IAP 2002 Activity

Plasma Science and Fusion Center IAP Series
Richard Temkin, Abhay Ram, Jay Kesner, Bob Childs
No enrollment limit, no advance sign up
Participants welcome at individual sessions (series)
Prereq: none

This Open House series is designed to introduce the MIT community to plasma physics research at the Plasma Science and Fusion Center, and areas of related interest. Refreshments will be available before each talk.
Contact: Paul Rivenberg, NW16-284, x3-8101,
Sponsor: Plasma Science and Fusion Center

Numerical Simulations: A Bridge Between Astrophysics and the Laboratory
Robert Rosner University of Chicago
The speaker will discuss the role that numerical simulations play in bridging the gap between astrophysical processes we would like to understand but don't and laboratory experiments in which such processes can be explored albeit under conditions that are far from astrophysical.
Mon Jan 14, 10am-11:00pm, NW17-218

Phantom in the Vacuum: Laboratory Experiments on Space Plasmas
Walter Gekelman Plasma Physics Laboratory, UCLA
Satellites and rocket probes have helped us understand that our solar system is filled with plasma. In the past two decades we have learned that this plasma is host to violent shock waves, magnetic and electric storms, complex current systems and magnetic topologies, and a large variety of waves. While many insights into what happens "up there" come from spacecraft data, it is now possible to explore some of these phenomena in carefully designed laboratory experiments. We will discuss how these experiments are conceived and performed, and compare data derived from laboratory experiments to that received from spacecraft. Some of the results will be illustrated in computer generated movies
Mon Jan 14, 11am-12:00pm, NW17-218

Real World Problems - Applications of Plasmas to the Electronics Industry
Richard Post NEXX Systems
Applying plasmas to industrial processing in the electronics industry uncovers a host of real world problems, ranging from materials interactions to business financing. The speaker will elaborate on these issues for students, engineers and scientists who might like to enter this exciting field.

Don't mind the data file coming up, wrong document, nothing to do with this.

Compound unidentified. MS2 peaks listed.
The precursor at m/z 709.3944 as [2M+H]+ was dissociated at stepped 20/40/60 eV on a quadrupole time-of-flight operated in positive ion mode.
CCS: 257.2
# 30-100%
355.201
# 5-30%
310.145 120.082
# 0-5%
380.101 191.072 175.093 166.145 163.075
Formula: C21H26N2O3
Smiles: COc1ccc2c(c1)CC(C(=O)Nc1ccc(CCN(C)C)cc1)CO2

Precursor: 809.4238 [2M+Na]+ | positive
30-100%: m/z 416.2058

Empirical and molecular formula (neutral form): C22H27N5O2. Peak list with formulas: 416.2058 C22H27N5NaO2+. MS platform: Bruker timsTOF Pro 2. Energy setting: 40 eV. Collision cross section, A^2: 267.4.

Mon Jan 14, 02-03:00pm, NW17-218

The Physics and Engineering of the Alcator C-Mod Tokamak
James Irby
Alcator C-Mod is one of three national facilities dedicated to understanding the complex physics arising in devices exploiting the tokamak concept for a fusion reactor. The design and construction of Alcator C-Mod, its power, control, and diagnostic systems, and the remarkable physics being learned about these intense plasmas will be discussed.
Tue Jan 15, 10-11:00am, NW17-218

Tours of PSFC Experiments
Compare three experimental plasma devices: Alcator C-Mod, a high-field tokamak involved in fusion research; the Versatile Toroidal Facility (VTF), a tokamak built by MIT students and currently used to study magnetic reconnection and ionospheric plasma; and the Levitated Dipole Experiment (LDX), MIT's newest fusion experiment.
Tue Jan 15, 11am-12:00pm, NW17-218

Francesca Bombarda
Ignitor is the first experiment designed to reach ignition on the basis of existing technologies and knowledge of plasma physics. This talk will present an overview of the machine design, the heating methods and control strategies for reaching ignition, and some alternative operation schemes.
Wed Jan 16, 11am-12:00pm, NW17-218

The Politically Correct Nuclear Energy Plant
Andrew Kadak
This talk will summarize's MIT's effort to contribute to solving the global warming problem in a safe, competitive, and clean way using an advanced nuclear plant that is being developed by students and faculty in the Nuclear Engineering Department. It is hoped that this plant can be built in the next 5 years as a reseach/demonstration project for continued technology development in a consortium effort with universities, industry, and national laboratories.
Wed Jan 16, 02-03:00pm, NW17-218

Ultra-High Vacuum Workshop
Johan E. deRijke, Varian Company
This seminar will cover a wide range of vacuum related topics from vacuum system operation, gauges and troubleshooting to determining total gas loads, system pressure and materials selection. There will be a lunch break from 12:00 - 1:00PM. To register contact Paul Rivenberg,, 617-253-8101.
Thu Jan 17, 10am-03:00pm, NW17-218
Latest update: 17-Dec-2001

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